Facebook Twitter



The six-month House investigation of federal housing programs yielded dramatic tales of mismanagement and favoritism but failed to reveal definitively what roles former top agency officials played and whether they engaged in criminal activity.

"We didn't crack the ring," said Rep. Christopher Shays, R-Conn. "We didn't nail down and expose what I think was a conspiracy to defraud the government."'The investigation by the Government Operations subcommittee on employment and housing began in April after a Department of Housing and Urban Development report found that a rehabilitation program was being milked for millions of dollars in excess rents and that subsidies apparently had been steered to developers who hired well-connected consultants.

In 24 hearings the panel was told how HUD failed to keep track of millions of dollars, mismanaged programs and gave favored treatment to those with agency or political connections.

But the refusal of former HUD Secretary Samuel R. Pierce Jr. and three of his top deputies to answer questions about their roles left a gaping hole in the investigation and also effectively ended it. Only a few more hearings are expected before the investigation is closed.

The question of whether there was criminal activity was left to the Justice Department. Justice Department spokesman David Runkel said Friday that investigations are ongoing.

"We have more than 700 open cases that involve up to 1,000 individuals or companies," he said. "These are high priority items and will continue to be until this HUD mess is cleaned up."

But Runkel said Attorney General Dick Thornburgh opposes congressional efforts to get him to name a special prosecutor to investigate HUD.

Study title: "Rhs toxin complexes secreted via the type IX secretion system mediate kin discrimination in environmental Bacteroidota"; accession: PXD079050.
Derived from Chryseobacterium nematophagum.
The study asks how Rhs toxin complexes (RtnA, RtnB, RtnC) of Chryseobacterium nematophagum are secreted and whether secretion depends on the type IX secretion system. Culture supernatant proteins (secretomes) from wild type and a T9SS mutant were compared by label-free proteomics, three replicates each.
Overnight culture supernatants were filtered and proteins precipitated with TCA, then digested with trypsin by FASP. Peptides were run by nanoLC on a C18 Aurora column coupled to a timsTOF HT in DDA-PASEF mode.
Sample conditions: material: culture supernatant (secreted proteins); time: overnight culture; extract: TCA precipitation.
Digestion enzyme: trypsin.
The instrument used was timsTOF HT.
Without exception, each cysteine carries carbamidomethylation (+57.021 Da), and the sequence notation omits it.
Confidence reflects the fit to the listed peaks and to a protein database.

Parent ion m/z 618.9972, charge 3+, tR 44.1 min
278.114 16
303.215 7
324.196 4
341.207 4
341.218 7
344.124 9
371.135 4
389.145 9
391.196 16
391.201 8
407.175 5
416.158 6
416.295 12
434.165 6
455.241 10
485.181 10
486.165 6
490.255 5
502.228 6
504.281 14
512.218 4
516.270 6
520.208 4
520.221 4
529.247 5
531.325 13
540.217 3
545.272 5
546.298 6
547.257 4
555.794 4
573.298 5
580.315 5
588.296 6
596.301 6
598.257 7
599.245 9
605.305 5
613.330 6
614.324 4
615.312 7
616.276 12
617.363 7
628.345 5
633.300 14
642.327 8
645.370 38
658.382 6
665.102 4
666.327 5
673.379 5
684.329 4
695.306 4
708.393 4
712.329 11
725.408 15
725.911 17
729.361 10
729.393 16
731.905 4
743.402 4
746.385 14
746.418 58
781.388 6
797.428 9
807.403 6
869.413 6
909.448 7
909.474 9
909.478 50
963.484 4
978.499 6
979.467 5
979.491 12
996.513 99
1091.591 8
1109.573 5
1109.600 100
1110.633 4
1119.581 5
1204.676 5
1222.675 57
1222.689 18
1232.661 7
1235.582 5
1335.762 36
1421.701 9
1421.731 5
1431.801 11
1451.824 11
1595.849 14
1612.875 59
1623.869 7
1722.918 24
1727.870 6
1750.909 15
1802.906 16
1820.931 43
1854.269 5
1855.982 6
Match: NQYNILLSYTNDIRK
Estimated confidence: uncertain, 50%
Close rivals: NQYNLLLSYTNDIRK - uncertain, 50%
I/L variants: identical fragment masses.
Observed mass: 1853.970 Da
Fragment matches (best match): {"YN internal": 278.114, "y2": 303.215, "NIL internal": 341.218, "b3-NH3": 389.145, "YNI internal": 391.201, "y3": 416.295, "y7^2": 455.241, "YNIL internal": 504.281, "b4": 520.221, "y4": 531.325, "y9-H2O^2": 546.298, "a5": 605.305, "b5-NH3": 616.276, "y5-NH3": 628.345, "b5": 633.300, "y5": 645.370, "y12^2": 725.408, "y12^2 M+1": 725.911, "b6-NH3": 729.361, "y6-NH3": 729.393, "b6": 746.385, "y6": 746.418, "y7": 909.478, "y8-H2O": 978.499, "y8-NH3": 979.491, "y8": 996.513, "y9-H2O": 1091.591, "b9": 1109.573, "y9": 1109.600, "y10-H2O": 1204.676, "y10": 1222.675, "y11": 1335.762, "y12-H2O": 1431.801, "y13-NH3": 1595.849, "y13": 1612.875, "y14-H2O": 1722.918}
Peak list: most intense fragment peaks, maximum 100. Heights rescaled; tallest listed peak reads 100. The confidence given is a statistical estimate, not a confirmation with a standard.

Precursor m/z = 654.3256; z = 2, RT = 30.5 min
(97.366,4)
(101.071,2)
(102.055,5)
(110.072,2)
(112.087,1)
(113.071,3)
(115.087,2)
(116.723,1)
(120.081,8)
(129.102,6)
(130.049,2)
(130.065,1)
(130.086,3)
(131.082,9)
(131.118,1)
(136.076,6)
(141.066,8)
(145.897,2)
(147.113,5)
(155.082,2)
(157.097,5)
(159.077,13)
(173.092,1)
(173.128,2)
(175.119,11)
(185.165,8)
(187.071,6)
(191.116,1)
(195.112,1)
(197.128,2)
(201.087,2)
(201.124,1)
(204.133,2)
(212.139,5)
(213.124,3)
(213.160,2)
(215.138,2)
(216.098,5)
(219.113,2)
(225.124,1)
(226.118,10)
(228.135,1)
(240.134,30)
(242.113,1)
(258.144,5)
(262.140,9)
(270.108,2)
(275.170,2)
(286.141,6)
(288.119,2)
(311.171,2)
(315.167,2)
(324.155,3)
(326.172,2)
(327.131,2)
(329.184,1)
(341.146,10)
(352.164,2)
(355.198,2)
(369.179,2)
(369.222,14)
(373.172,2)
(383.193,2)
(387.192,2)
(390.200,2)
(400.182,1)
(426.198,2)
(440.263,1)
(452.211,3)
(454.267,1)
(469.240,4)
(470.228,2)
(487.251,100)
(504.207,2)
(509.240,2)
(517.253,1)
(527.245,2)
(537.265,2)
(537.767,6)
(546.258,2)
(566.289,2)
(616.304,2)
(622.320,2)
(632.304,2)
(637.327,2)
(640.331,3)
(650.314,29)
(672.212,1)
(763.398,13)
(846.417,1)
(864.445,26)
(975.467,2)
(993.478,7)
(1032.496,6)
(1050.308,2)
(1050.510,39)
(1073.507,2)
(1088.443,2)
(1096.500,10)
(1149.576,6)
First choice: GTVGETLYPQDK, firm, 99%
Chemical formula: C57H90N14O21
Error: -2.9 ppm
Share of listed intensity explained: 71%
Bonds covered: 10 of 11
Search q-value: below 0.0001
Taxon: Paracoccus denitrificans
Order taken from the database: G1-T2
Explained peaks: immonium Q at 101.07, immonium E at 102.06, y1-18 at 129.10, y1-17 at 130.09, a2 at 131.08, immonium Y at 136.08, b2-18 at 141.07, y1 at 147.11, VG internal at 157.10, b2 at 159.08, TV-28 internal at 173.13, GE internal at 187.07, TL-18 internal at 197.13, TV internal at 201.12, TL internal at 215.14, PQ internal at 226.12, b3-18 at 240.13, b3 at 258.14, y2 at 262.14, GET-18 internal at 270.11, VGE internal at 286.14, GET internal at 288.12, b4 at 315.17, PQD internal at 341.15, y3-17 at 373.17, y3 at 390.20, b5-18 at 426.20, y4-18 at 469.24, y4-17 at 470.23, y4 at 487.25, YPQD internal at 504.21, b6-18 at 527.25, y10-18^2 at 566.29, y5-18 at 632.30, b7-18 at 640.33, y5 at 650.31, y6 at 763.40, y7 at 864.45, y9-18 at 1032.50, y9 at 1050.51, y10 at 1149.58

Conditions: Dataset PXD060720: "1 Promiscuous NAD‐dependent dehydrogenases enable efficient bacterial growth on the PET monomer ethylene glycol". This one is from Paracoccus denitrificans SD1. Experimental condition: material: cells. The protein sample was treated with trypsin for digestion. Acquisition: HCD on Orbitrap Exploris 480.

Federal authorities have in recent months reviewed records compiled by HUD's inspector general and the subcomittee, and several grand jury investigations are known to exist.

The only way for the subcommittee investigation to make significant progress would be to secure the testimony of one or more of the former HUD officials who refused to testify, members of the panel said. The only way to do that, it appears, would be to grant immunity.

The panel's chairman, Rep. Tom Lantos, D-Calif., said Friday he had no current plans to offer immunity to anyone, but said he had not ruled it out in the future.

Lantos appears to lack the support on the panel he would need for such a move.

"I have no intention of playing God and trying to decide who should and who shouldn't be granted immunity," said Shays.

Rep. Barney Frank, D-Mass., said immunity was "a very sensitive subject" and should only be granted if approved by prosecutors.

One member of the panel, speaking on the condition of anonymity, said preliminary discussions with two of the former Pierce aides about immunity had convinced him they would provide too little evidence to make it worthwhile.

Even Lantos, who has appeared to relish his role in leading the televised hearings, conceded the decisions by Pierce and others not to answer questions effectively brought the subcommittee investigation to a halt.

"The subcommittee has finished the bulk of its work," he said.

That work included public testimony from 50 witnesses, staff interviews with scores more and occasional theatrics.